I have been sending him caring and loving messages so he knows I have not walked away from him, but nothing seems to be helping. I know I should not let it hurt so deeply because durring an episode what is said is not always what is meant. But I have never put my all into a relationship as I have with this man. So do me a favor keep me in your prayers and hopefully he will find his way back to himself, me and us…

  3. I am bipolar and have bee for all my life. Thanks to Linda for being so good to her. When I started taking Cymbalta it made a big diffderence. My manic moments and days don’t happen so often nor for as long and I almost never feel suicidal. To bring her out, try to talk about nomalicy and give her something to do. The other thing is to teach her to sleep when she gets manic. I feel like it’s giving up but I sleep for about three hours and it really helps. A schizophrenic friend showed me that. He’s dead now from cancer.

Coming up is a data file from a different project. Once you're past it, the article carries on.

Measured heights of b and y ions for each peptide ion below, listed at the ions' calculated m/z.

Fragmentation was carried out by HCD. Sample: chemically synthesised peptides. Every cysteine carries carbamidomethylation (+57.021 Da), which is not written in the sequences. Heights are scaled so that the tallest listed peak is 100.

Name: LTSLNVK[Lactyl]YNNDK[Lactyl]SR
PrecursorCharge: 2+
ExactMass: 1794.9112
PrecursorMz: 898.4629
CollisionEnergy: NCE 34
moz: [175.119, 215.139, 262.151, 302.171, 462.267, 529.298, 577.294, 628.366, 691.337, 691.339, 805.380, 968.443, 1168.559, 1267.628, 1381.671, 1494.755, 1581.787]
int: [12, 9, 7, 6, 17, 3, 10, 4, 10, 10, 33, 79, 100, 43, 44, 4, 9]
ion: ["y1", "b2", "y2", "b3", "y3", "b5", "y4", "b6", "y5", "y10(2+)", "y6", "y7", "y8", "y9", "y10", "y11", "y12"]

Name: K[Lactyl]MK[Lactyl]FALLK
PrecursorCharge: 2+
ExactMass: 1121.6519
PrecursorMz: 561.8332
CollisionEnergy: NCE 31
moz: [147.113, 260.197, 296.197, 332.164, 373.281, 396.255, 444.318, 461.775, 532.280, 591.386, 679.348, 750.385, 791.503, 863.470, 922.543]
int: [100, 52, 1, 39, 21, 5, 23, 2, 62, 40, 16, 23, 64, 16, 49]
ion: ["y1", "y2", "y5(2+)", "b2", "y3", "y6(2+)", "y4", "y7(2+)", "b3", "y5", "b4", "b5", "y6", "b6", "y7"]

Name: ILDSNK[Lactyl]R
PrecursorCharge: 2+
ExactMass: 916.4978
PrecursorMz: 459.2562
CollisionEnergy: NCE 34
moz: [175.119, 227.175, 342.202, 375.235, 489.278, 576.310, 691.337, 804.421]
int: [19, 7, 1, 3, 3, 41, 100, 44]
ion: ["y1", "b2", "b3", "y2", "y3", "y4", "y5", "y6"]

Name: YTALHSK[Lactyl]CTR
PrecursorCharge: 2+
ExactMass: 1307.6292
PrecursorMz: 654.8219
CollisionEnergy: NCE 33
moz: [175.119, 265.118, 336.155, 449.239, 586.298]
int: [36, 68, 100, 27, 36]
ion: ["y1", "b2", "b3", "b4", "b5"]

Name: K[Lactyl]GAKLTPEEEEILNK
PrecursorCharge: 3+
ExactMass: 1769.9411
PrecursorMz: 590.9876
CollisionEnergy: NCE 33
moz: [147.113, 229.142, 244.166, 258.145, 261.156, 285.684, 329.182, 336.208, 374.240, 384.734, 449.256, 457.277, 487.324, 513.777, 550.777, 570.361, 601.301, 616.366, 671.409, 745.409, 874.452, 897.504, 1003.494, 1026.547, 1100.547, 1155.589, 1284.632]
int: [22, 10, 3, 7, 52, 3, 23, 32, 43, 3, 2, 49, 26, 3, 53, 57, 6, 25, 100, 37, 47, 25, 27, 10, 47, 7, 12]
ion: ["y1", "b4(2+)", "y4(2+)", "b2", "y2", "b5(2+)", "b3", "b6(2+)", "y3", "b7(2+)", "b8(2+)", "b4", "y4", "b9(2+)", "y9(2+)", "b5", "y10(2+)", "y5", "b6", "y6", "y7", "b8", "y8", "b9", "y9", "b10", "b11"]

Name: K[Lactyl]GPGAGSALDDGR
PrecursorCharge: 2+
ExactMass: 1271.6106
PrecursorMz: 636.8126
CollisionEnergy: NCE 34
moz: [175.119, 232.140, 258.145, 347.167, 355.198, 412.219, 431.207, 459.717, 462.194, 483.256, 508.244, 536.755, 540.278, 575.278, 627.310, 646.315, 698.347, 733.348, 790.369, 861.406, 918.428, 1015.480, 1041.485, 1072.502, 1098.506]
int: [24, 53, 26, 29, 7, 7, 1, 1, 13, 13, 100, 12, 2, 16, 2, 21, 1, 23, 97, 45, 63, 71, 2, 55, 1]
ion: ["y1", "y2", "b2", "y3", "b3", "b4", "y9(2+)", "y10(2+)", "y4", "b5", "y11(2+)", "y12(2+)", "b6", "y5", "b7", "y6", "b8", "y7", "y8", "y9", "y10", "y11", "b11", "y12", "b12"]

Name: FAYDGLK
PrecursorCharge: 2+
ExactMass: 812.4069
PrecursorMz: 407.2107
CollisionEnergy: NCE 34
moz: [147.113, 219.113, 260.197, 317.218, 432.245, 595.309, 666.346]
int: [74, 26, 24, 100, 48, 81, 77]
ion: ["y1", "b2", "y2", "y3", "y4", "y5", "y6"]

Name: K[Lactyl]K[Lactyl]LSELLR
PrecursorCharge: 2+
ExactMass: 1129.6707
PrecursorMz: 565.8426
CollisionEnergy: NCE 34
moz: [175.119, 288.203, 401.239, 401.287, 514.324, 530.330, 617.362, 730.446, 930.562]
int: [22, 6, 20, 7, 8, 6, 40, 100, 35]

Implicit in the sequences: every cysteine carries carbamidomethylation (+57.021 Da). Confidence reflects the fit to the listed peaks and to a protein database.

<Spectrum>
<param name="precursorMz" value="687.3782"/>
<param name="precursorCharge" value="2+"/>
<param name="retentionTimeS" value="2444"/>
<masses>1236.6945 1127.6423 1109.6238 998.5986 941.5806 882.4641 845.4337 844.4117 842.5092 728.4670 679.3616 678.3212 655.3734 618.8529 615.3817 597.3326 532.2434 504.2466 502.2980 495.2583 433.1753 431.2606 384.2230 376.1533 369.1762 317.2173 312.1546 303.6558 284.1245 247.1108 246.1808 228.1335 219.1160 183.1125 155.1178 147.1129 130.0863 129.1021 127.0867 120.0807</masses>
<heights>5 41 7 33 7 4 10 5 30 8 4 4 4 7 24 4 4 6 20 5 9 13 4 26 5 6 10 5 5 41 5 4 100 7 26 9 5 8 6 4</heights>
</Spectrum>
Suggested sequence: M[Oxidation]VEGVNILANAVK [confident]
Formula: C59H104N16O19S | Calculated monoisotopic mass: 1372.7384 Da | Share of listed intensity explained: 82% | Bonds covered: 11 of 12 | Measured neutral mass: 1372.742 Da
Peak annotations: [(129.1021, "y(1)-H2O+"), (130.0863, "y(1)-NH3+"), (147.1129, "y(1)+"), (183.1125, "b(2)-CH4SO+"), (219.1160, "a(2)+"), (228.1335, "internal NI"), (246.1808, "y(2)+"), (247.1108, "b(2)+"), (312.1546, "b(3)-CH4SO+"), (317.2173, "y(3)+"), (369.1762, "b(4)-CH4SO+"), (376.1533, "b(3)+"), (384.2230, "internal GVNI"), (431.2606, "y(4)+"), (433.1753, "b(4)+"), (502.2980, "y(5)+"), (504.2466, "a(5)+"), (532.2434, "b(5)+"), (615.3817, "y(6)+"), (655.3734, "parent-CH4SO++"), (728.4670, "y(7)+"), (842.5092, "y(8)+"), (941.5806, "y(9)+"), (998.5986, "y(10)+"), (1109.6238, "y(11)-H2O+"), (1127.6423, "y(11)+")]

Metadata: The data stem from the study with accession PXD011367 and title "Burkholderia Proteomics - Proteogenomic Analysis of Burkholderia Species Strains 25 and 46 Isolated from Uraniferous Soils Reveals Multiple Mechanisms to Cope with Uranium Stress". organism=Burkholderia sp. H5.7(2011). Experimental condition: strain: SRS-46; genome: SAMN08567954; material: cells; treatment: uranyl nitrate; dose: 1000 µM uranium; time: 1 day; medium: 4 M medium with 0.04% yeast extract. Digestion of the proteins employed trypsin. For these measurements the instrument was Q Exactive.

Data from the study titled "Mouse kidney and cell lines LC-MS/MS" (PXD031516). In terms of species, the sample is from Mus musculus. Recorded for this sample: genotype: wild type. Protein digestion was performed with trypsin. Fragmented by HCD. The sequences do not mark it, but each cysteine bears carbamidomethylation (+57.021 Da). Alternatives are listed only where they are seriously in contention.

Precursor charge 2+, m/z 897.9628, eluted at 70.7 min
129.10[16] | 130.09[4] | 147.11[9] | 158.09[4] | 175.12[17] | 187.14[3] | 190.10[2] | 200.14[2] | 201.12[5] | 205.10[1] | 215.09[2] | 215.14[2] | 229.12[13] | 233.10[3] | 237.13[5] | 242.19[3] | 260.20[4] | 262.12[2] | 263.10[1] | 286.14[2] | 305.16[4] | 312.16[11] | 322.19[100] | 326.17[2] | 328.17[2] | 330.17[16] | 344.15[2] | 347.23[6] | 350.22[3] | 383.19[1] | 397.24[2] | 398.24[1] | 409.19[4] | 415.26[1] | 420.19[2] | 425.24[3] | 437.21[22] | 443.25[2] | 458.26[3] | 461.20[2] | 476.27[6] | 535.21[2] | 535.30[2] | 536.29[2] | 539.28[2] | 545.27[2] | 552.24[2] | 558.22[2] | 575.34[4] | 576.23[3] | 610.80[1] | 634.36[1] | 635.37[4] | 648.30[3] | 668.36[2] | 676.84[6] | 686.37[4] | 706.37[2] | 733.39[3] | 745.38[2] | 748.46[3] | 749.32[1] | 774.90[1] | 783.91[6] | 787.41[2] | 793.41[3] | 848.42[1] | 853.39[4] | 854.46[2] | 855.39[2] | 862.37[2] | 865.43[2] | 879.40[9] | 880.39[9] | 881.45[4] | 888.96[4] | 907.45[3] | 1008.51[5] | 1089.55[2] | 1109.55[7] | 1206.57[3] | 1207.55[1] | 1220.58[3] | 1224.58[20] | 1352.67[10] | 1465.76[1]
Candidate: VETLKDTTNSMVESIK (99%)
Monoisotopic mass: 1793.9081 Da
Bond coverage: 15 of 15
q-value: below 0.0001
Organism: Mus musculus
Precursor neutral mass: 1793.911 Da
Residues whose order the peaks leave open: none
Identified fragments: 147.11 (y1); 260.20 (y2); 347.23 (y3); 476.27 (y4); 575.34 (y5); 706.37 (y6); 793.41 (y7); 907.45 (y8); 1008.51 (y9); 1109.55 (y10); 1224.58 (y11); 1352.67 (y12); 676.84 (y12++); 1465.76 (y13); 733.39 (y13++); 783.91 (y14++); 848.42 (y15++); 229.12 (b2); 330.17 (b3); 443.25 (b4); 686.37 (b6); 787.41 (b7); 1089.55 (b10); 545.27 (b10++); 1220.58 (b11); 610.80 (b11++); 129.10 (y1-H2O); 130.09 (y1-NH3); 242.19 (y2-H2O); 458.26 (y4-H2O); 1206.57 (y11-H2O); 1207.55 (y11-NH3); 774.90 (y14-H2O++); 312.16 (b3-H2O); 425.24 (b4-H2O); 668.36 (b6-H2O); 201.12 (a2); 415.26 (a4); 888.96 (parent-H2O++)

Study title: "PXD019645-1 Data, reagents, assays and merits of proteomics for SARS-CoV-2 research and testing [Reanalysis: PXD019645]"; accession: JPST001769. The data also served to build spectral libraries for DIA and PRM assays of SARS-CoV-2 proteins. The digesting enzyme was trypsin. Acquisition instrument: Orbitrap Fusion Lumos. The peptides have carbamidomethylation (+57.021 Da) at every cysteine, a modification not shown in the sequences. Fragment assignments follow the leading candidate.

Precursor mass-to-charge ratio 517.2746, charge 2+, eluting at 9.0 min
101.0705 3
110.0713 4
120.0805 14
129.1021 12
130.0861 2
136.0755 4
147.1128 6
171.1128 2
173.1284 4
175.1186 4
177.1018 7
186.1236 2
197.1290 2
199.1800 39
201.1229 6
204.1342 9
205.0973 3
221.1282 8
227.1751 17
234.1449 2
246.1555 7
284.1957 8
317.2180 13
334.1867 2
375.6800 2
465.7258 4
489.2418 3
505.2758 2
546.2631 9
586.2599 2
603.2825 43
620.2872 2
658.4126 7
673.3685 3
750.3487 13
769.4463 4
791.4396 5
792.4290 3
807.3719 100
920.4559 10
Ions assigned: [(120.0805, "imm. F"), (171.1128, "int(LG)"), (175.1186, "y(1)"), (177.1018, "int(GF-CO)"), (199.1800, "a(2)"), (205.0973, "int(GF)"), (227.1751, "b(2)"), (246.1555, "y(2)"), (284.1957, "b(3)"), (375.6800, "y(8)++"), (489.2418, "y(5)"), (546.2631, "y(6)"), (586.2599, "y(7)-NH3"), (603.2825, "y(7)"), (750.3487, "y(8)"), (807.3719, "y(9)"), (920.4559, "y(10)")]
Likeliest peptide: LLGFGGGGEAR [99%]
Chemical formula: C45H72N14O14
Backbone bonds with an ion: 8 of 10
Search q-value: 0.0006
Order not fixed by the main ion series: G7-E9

4. I believe in never giving up as well, I have always been the eternal optimist…but it’s really hard when you have a loved one that is still in denial of her illness.

    My stepdaughter has a manic episode, deserts her family and starts using drugs and then gets help. Then reels us all back in while she’s taking her meds again for a few months and then decides she doesn’t need her meds. She stops taking them, goes into a manic episode, disappears, it’s a vicious cycle, and an emotional rollercoaster for all of us that love her.

    After 8 yrs of this cycle, It’s really hard to stay optimistic. You begin to think shame on me for falling into her cycle every time…it would be so much easier if we just stayed out of her life, but how do you turn your back on someone you love, when you know she has this illness.

    It’s a constant struggle!